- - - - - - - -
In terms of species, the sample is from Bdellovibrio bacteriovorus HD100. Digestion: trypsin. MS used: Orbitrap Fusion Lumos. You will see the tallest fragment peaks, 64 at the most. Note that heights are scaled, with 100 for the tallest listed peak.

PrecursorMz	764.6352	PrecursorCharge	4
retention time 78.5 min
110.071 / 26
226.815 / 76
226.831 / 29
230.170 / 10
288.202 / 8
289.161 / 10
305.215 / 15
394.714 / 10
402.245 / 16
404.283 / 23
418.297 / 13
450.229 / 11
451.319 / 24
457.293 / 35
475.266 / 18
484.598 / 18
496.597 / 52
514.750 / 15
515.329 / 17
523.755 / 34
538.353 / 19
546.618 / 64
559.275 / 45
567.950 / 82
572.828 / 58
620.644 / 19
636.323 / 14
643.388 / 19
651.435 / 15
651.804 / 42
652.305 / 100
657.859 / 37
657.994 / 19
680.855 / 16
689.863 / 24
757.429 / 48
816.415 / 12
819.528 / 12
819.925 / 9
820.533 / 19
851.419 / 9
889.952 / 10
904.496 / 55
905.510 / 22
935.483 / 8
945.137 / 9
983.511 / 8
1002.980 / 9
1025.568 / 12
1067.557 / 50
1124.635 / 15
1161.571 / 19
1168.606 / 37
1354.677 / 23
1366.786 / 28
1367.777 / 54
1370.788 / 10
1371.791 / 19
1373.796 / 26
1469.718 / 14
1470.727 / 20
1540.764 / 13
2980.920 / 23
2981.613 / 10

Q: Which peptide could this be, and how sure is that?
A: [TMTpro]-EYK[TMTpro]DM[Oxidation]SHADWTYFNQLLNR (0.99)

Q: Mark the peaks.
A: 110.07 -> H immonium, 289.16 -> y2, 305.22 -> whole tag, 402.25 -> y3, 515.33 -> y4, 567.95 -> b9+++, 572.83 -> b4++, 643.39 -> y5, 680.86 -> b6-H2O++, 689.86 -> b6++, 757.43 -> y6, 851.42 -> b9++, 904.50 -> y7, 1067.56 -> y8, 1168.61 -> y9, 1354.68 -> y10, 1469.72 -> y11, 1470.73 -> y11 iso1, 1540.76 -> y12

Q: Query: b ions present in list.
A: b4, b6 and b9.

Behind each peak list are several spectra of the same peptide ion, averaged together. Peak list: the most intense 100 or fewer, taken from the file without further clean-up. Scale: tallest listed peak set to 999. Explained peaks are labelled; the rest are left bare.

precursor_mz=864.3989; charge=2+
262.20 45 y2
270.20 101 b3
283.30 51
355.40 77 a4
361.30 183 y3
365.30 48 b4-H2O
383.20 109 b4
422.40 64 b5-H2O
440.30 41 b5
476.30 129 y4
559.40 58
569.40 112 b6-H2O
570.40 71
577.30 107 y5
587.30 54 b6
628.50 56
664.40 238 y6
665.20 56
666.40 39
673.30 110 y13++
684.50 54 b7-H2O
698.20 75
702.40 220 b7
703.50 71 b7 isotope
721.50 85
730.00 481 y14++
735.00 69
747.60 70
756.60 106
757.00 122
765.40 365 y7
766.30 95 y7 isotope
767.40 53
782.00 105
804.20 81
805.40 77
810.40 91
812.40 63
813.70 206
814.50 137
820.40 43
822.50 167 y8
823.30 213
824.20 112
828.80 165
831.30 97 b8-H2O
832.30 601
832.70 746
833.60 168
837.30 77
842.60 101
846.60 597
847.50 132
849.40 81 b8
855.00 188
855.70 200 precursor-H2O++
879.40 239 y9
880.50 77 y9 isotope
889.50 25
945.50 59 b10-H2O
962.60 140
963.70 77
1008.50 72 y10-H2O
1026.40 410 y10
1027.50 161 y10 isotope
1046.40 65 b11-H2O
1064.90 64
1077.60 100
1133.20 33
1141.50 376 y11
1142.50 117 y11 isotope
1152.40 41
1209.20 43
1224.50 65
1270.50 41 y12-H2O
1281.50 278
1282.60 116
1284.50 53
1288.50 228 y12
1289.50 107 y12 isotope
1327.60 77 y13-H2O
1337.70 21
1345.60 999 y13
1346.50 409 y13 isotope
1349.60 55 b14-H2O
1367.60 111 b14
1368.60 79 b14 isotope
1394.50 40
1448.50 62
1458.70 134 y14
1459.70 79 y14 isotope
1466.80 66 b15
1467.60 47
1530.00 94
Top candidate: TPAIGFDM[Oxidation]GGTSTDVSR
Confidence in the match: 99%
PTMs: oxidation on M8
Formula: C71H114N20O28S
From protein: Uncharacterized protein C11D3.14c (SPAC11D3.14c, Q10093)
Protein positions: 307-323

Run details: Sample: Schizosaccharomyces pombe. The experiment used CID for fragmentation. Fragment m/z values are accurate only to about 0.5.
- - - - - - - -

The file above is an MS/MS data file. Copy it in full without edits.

In terms of species, the sample is from Bdellovibrio bacteriovorus HD100. Digestion: trypsin. MS used: Orbitrap Fusion Lumos. You will see the tallest fragment peaks, 64 at the most. Note that heights are scaled, with 100 for the tallest listed peak.

PrecursorMz	764.6352	PrecursorCharge	4
retention time 78.5 min
110.071 / 26
226.815 / 76
226.831 / 29
230.170 / 10
288.202 / 8
289.161 / 10
305.215 / 15
394.714 / 10
402.245 / 16
404.283 / 23
418.297 / 13
450.229 / 11
451.319 / 24
457.293 / 35
475.266 / 18
484.598 / 18
496.597 / 52
514.750 / 15
515.329 / 17
523.755 / 34
538.353 / 19
546.618 / 64
559.275 / 45
567.950 / 82
572.828 / 58
620.644 / 19
636.323 / 14
643.388 / 19
651.435 / 15
651.804 / 42
652.305 / 100
657.859 / 37
657.994 / 19
680.855 / 16
689.863 / 24
757.429 / 48
816.415 / 12
819.528 / 12
819.925 / 9
820.533 / 19
851.419 / 9
889.952 / 10
904.496 / 55
905.510 / 22
935.483 / 8
945.137 / 9
983.511 / 8
1002.980 / 9
1025.568 / 12
1067.557 / 50
1124.635 / 15
1161.571 / 19
1168.606 / 37
1354.677 / 23
1366.786 / 28
1367.777 / 54
1370.788 / 10
1371.791 / 19
1373.796 / 26
1469.718 / 14
1470.727 / 20
1540.764 / 13
2980.920 / 23
2981.613 / 10

Q: Which peptide could this be, and how sure is that?
A: [TMTpro]-EYK[TMTpro]DM[Oxidation]SHADWTYFNQLLNR (0.99)

Q: Mark the peaks.
A: 110.07 -> H immonium, 289.16 -> y2, 305.22 -> whole tag, 402.25 -> y3, 515.33 -> y4, 567.95 -> b9+++, 572.83 -> b4++, 643.39 -> y5, 680.86 -> b6-H2O++, 689.86 -> b6++, 757.43 -> y6, 851.42 -> b9++, 904.50 -> y7, 1067.56 -> y8, 1168.61 -> y9, 1354.68 -> y10, 1469.72 -> y11, 1470.73 -> y11 iso1, 1540.76 -> y12

Q: Query: b ions present in list.
A: b4, b6 and b9.

Behind each peak list are several spectra of the same peptide ion, averaged together. Peak list: the most intense 100 or fewer, taken from the file without further clean-up. Scale: tallest listed peak set to 999. Explained peaks are labelled; the rest are left bare.

precursor_mz=864.3989; charge=2+
262.20 45 y2
270.20 101 b3
283.30 51
355.40 77 a4
361.30 183 y3
365.30 48 b4-H2O
383.20 109 b4
422.40 64 b5-H2O
440.30 41 b5
476.30 129 y4
559.40 58
569.40 112 b6-H2O
570.40 71
577.30 107 y5
587.30 54 b6
628.50 56
664.40 238 y6
665.20 56
666.40 39
673.30 110 y13++
684.50 54 b7-H2O
698.20 75
702.40 220 b7
703.50 71 b7 isotope
721.50 85
730.00 481 y14++
735.00 69
747.60 70
756.60 106
757.00 122
765.40 365 y7
766.30 95 y7 isotope
767.40 53
782.00 105
804.20 81
805.40 77
810.40 91
812.40 63
813.70 206
814.50 137
820.40 43
822.50 167 y8
823.30 213
824.20 112
828.80 165
831.30 97 b8-H2O
832.30 601
832.70 746
833.60 168
837.30 77
842.60 101
846.60 597
847.50 132
849.40 81 b8
855.00 188
855.70 200 precursor-H2O++
879.40 239 y9
880.50 77 y9 isotope
889.50 25
945.50 59 b10-H2O
962.60 140
963.70 77
1008.50 72 y10-H2O
1026.40 410 y10
1027.50 161 y10 isotope
1046.40 65 b11-H2O
1064.90 64
1077.60 100
1133.20 33
1141.50 376 y11
1142.50 117 y11 isotope
1152.40 41
1209.20 43
1224.50 65
1270.50 41 y12-H2O
1281.50 278
1282.60 116
1284.50 53
1288.50 228 y12
1289.50 107 y12 isotope
1327.60 77 y13-H2O
1337.70 21
1345.60 999 y13
1346.50 409 y13 isotope
1349.60 55 b14-H2O
1367.60 111 b14
1368.60 79 b14 isotope
1394.50 40
1448.50 62
1458.70 134 y14
1459.70 79 y14 isotope
1466.80 66 b15
1467.60 47
1530.00 94
Top candidate: TPAIGFDM[Oxidation]GGTSTDVSR
Confidence in the match: 99%
PTMs: oxidation on M8
Formula: C71H114N20O28S
From protein: Uncharacterized protein C11D3.14c (SPAC11D3.14c, Q10093)
Protein positions: 307-323

Run details: Sample: Schizosaccharomyces pombe. The experiment used CID for fragmentation. Fragment m/z values are accurate only to about 0.5.